She Wasn’t Mine

Star Wars wasn’t my fandom.

Oh, I saw most of the movies.  I watched Episodes IV – VI with my father and brother when they were re-released in theaters when I was in high school.  I had watched A New Hope at some point in my childhood and…

…it didn’t go well.  It scared the ever-loving snot out of me, to the point where I avoided most space-centric fiction unless somebody else happened to be involved.  My father and childhood best friend both liked Star Trek, so I got a fair amount of exposure to that particular corner of nerd.  Other than that?  Space was not my friend.

Not until Firefly.  However, I would argue that Firefly was more of a western anyway.  But that’s neither here nor there for the purpose of what I’m doing today.

So no, Star Wars wasn’t mine, and as such, Carrie Fisher wasn’t mine.  I re-watched Episode IV last week with my husband and a friend and while I enjoyed the experience a great deal, I believe that Rogue One will be the Star Wars movie of my heart.  If there is a scrappy female to thank for me getting into the franchise this late in the game, well, that honor goes to Jyn Erso.  Anyway, after my viewing of EpIV last week, I was in awe of Leia and her completely unimpressed attitude at her supposed rescuers.  She’s resourceful and tough, and I wish that I had grown up with her the way that some of my best friends did.  I went home that night and purchased Fisher’s memoirs (all three volumes).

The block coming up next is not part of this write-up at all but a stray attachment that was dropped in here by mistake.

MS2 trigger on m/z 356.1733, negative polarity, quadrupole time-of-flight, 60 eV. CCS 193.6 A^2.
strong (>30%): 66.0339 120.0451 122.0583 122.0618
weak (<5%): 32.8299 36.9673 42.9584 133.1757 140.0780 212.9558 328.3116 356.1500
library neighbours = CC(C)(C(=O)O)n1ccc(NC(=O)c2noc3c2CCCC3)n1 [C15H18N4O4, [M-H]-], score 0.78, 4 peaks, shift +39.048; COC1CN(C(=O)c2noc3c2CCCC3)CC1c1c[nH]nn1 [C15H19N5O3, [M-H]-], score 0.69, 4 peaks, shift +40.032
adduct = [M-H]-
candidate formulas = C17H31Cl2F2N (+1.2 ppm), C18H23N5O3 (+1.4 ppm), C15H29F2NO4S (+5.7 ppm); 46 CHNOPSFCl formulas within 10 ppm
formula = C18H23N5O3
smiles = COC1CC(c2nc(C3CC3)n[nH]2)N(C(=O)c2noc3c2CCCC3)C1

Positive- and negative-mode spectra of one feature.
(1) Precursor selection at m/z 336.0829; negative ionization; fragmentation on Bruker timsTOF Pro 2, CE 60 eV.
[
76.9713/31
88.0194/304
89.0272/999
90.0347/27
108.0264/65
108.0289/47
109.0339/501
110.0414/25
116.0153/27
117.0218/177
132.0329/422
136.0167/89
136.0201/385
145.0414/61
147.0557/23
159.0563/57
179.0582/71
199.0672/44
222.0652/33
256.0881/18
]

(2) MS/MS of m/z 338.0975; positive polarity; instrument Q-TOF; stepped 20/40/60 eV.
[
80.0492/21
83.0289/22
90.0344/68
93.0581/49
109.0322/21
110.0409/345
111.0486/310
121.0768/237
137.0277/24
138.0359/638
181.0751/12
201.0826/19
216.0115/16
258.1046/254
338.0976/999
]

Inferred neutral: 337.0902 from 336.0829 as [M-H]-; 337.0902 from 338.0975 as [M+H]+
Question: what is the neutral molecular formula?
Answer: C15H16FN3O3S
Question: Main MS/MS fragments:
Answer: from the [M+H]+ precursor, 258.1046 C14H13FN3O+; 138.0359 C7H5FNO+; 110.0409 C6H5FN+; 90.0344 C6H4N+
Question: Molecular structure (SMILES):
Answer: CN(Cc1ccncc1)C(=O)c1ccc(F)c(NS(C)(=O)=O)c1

Then I learned about her marvelous writing career beyond her personal accounts (which are marvelous).  Her work as a script doctor.  Her unabashed transparency about her own mental demons and struggles.  Wow, I thought.  Carrie Fisher is pretty damned awesome.

Tragically, 2016 attacked and swept Fisher away just as I was starting to truly understand how fantastic she is.  I am saddened at her death, and I wish that I could claim her as a role model the way that so many of my peers in fandom do.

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